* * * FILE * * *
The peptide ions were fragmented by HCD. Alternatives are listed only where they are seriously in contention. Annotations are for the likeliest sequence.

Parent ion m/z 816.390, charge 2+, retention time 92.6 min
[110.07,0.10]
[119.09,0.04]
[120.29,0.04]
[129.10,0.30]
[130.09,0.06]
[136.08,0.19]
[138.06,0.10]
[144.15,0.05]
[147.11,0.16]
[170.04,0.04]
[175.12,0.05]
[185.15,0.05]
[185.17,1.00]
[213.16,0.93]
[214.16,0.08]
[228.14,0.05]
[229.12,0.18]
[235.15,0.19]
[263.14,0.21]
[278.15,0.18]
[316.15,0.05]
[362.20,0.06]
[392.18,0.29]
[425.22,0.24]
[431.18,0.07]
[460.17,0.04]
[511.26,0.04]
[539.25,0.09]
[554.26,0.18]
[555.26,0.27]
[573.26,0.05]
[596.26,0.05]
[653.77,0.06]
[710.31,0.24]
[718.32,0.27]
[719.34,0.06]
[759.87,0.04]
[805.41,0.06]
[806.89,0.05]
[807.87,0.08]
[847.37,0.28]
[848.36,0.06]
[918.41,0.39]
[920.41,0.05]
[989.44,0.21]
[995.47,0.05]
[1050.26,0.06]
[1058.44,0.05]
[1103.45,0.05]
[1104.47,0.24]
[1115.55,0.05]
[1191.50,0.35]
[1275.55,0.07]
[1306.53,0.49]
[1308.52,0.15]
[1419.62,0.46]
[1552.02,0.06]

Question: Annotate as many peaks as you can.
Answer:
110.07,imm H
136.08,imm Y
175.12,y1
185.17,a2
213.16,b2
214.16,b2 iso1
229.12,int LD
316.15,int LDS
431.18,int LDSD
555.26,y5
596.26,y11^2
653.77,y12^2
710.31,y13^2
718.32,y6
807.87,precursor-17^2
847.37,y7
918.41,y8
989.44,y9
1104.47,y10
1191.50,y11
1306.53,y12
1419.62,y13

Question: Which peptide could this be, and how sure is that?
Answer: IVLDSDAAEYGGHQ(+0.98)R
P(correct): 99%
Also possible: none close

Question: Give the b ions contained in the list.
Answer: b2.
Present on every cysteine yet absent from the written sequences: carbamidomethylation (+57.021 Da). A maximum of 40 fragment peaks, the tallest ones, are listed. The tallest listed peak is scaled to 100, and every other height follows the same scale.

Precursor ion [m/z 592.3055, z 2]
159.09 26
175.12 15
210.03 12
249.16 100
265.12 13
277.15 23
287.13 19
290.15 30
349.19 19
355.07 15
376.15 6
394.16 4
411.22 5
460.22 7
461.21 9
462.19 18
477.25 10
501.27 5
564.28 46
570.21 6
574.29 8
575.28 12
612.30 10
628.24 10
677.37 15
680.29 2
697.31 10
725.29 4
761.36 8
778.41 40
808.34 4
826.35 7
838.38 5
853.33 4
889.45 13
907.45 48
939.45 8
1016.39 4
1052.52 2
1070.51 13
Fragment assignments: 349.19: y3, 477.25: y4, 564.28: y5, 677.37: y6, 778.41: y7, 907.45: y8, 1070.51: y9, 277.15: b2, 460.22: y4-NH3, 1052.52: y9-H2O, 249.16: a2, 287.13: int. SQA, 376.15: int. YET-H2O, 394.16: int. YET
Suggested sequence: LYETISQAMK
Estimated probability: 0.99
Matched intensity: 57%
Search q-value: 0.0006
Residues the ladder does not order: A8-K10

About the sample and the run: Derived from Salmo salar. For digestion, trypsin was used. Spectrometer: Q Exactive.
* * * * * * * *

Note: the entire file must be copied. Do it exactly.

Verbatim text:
The peptide ions were fragmented by HCD. Alternatives are listed only where they are seriously in contention. Annotations are for the likeliest sequence.

Parent ion m/z 816.390, charge 2+, retention time 92.6 min
[110.07,0.10]
[119.09,0.04]
[120.29,0.04]
[129.10,0.30]
[130.09,0.06]
[136.08,0.19]
[138.06,0.10]
[144.15,0.05]
[147.11,0.16]
[170.04,0.04]
[175.12,0.05]
[185.15,0.05]
[185.17,1.00]
[213.16,0.93]
[214.16,0.08]
[228.14,0.05]
[229.12,0.18]
[235.15,0.19]
[263.14,0.21]
[278.15,0.18]
[316.15,0.05]
[362.20,0.06]
[392.18,0.29]
[425.22,0.24]
[431.18,0.07]
[460.17,0.04]
[511.26,0.04]
[539.25,0.09]
[554.26,0.18]
[555.26,0.27]
[573.26,0.05]
[596.26,0.05]
[653.77,0.06]
[710.31,0.24]
[718.32,0.27]
[719.34,0.06]
[759.87,0.04]
[805.41,0.06]
[806.89,0.05]
[807.87,0.08]
[847.37,0.28]
[848.36,0.06]
[918.41,0.39]
[920.41,0.05]
[989.44,0.21]
[995.47,0.05]
[1050.26,0.06]
[1058.44,0.05]
[1103.45,0.05]
[1104.47,0.24]
[1115.55,0.05]
[1191.50,0.35]
[1275.55,0.07]
[1306.53,0.49]
[1308.52,0.15]
[1419.62,0.46]
[1552.02,0.06]

Question: Annotate as many peaks as you can.
Answer:
110.07,imm H
136.08,imm Y
175.12,y1
185.17,a2
213.16,b2
214.16,b2 iso1
229.12,int LD
316.15,int LDS
431.18,int LDSD
555.26,y5
596.26,y11^2
653.77,y12^2
710.31,y13^2
718.32,y6
807.87,precursor-17^2
847.37,y7
918.41,y8
989.44,y9
1104.47,y10
1191.50,y11
1306.53,y12
1419.62,y13

Question: Which peptide could this be, and how sure is that?
Answer: IVLDSDAAEYGGHQ(+0.98)R
P(correct): 99%
Also possible: none close

Question: Give the b ions contained in the list.
Answer: b2.
Present on every cysteine yet absent from the written sequences: carbamidomethylation (+57.021 Da). A maximum of 40 fragment peaks, the tallest ones, are listed. The tallest listed peak is scaled to 100, and every other height follows the same scale.

Precursor ion [m/z 592.3055, z 2]
159.09 26
175.12 15
210.03 12
249.16 100
265.12 13
277.15 23
287.13 19
290.15 30
349.19 19
355.07 15
376.15 6
394.16 4
411.22 5
460.22 7
461.21 9
462.19 18
477.25 10
501.27 5
564.28 46
570.21 6
574.29 8
575.28 12
612.30 10
628.24 10
677.37 15
680.29 2
697.31 10
725.29 4
761.36 8
778.41 40
808.34 4
826.35 7
838.38 5
853.33 4
889.45 13
907.45 48
939.45 8
1016.39 4
1052.52 2
1070.51 13
Fragment assignments: 349.19: y3, 477.25: y4, 564.28: y5, 677.37: y6, 778.41: y7, 907.45: y8, 1070.51: y9, 277.15: b2, 460.22: y4-NH3, 1052.52: y9-H2O, 249.16: a2, 287.13: int. SQA, 376.15: int. YET-H2O, 394.16: int. YET
Suggested sequence: LYETISQAMK
Estimated probability: 0.99
Matched intensity: 57%
Search q-value: 0.0006
Residues the ladder does not order: A8-K10

About the sample and the run: Derived from Salmo salar. For digestion, trypsin was used. Spectrometer: Q Exactive.